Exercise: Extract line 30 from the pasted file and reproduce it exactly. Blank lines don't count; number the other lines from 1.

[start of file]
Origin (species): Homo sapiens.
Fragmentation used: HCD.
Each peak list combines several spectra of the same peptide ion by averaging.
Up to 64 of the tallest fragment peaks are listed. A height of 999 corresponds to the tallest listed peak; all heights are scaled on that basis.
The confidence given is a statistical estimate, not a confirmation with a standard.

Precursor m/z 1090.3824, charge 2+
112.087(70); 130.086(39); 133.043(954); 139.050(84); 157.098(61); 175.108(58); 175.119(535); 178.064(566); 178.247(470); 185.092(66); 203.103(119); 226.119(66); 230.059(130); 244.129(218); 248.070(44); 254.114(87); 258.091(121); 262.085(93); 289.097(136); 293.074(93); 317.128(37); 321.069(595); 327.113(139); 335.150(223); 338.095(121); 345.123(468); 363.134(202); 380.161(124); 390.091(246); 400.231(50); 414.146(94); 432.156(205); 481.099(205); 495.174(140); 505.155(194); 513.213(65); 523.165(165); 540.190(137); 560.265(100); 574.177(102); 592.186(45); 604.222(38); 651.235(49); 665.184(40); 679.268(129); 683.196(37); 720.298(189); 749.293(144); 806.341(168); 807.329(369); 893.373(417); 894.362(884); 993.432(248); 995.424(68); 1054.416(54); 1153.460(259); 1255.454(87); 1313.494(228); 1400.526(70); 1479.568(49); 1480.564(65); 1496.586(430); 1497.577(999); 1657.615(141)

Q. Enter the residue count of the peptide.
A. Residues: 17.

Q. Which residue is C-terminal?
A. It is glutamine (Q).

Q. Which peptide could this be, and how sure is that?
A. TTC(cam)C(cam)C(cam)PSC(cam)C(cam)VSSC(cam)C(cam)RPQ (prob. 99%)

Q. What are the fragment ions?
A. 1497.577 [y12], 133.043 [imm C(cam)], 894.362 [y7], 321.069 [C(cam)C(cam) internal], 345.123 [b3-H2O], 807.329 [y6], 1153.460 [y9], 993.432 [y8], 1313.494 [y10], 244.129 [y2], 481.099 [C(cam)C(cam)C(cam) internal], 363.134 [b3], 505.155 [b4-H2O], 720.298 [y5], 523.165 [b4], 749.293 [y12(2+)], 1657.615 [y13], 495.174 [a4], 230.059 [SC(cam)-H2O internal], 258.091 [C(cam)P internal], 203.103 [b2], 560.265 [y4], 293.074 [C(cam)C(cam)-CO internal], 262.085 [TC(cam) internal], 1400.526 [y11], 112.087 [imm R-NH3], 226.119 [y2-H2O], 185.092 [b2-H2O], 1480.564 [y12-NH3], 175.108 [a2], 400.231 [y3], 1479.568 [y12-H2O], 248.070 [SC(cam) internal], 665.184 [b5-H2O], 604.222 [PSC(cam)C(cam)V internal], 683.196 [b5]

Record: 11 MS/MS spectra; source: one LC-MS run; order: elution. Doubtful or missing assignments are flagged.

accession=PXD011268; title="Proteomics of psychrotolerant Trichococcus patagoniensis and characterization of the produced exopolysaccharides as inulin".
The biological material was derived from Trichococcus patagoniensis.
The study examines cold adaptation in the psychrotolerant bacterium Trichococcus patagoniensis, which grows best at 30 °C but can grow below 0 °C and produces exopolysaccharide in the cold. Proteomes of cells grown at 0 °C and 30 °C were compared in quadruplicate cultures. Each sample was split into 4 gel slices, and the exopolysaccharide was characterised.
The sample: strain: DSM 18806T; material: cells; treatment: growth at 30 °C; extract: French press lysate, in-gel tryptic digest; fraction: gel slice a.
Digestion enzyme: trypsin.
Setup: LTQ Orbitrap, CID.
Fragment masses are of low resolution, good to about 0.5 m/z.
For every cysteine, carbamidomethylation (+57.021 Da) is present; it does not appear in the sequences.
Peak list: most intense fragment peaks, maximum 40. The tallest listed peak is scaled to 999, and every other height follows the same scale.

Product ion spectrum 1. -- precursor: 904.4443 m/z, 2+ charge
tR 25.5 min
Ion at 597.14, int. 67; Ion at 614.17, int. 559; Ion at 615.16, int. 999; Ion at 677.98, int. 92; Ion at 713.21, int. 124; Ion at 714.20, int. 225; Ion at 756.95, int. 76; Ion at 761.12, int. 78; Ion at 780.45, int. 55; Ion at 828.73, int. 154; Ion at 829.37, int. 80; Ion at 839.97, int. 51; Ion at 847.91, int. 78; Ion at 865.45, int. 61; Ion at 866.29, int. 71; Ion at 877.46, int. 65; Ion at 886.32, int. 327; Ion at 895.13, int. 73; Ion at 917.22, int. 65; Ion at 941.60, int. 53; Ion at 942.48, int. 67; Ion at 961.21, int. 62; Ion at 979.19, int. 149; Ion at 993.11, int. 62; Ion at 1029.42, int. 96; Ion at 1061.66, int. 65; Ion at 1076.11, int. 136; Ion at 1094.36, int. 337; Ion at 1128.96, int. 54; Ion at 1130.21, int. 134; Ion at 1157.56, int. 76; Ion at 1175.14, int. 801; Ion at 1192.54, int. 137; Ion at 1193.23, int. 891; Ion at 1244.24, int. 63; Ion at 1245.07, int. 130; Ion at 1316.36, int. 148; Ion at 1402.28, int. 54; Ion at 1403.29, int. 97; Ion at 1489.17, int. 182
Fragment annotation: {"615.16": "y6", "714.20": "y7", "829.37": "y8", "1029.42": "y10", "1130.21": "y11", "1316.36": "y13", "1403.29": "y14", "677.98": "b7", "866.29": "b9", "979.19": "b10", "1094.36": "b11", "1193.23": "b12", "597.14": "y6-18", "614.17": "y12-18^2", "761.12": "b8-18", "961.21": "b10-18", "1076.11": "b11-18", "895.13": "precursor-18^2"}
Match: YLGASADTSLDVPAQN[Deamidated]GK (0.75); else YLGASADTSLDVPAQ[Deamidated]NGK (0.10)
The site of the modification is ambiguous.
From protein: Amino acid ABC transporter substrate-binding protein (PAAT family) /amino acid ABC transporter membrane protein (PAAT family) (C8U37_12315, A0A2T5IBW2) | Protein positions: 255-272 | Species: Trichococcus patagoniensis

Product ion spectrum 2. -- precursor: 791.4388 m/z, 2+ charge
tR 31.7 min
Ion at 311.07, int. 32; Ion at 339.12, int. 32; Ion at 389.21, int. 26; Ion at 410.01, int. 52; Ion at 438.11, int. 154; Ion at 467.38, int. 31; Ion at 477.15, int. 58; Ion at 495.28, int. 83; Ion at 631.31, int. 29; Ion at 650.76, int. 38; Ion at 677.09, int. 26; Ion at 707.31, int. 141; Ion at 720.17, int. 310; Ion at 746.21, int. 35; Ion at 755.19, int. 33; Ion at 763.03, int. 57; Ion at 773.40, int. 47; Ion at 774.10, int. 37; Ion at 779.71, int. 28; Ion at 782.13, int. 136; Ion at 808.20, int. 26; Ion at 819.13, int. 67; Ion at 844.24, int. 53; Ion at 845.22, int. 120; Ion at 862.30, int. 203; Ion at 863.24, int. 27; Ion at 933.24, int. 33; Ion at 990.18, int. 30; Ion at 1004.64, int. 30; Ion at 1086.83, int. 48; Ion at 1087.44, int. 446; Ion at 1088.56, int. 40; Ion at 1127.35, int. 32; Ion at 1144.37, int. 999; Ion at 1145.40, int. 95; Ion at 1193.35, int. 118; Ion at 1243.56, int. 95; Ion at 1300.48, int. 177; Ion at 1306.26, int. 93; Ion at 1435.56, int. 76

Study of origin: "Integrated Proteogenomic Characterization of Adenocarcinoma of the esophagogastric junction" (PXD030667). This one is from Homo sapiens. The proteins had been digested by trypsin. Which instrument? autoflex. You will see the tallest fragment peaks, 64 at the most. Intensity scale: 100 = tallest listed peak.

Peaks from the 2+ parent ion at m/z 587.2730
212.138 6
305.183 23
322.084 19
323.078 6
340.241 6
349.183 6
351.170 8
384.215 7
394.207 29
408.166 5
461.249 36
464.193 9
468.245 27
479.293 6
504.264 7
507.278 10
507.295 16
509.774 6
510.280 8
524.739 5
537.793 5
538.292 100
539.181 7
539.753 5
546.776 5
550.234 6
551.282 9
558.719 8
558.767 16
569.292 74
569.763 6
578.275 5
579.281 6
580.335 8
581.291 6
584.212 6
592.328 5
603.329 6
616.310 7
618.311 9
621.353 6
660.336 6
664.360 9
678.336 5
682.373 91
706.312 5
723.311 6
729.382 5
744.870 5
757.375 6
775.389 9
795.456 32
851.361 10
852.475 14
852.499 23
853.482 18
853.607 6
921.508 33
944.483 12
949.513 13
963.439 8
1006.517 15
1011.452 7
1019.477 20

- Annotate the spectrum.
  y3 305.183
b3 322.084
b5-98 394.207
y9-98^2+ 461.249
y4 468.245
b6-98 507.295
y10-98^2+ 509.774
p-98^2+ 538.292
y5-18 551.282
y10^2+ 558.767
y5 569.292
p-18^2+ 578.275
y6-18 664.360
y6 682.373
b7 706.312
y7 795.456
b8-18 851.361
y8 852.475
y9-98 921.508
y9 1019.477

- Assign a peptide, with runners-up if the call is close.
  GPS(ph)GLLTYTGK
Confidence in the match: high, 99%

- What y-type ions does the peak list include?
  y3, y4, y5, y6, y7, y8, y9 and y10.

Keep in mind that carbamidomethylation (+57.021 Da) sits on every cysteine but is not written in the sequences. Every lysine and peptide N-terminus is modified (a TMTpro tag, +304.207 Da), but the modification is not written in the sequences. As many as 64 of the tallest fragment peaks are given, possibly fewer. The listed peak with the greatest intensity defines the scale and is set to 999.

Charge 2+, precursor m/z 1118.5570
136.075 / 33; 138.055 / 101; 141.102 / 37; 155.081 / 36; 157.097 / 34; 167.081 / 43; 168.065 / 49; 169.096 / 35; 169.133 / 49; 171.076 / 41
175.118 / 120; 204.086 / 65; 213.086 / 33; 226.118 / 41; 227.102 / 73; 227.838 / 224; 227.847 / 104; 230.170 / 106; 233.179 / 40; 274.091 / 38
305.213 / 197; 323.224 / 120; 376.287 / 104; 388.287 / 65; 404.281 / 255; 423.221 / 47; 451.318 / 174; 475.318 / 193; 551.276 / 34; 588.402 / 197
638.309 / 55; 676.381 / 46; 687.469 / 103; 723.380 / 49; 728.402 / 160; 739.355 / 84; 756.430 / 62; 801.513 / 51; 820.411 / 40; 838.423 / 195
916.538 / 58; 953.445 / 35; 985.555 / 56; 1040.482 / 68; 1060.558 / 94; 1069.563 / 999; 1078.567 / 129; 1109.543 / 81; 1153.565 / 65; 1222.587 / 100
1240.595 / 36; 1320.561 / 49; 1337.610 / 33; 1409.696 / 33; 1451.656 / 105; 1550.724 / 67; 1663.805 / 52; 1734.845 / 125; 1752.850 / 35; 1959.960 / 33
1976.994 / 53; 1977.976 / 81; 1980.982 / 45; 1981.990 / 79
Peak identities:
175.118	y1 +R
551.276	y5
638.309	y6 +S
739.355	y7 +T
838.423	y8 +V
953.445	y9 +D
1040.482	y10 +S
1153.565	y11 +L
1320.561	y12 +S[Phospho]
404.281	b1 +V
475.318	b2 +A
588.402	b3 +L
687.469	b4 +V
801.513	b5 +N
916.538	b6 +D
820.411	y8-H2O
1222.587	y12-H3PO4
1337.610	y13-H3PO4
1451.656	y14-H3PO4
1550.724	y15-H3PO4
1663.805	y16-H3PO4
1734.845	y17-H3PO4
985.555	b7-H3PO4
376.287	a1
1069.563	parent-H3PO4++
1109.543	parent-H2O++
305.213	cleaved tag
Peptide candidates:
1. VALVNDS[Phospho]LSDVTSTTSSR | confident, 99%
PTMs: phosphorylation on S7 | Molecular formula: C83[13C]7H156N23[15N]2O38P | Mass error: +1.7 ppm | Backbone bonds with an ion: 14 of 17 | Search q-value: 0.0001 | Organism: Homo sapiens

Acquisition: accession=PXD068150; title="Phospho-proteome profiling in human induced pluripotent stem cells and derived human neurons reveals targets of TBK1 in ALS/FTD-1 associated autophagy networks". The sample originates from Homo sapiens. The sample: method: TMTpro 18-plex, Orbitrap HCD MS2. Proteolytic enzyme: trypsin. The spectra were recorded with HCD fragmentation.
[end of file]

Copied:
Match: YLGASADTSLDVPAQN[Deamidated]GK (0.75); else YLGASADTSLDVPAQ[Deamidated]NGK (0.10)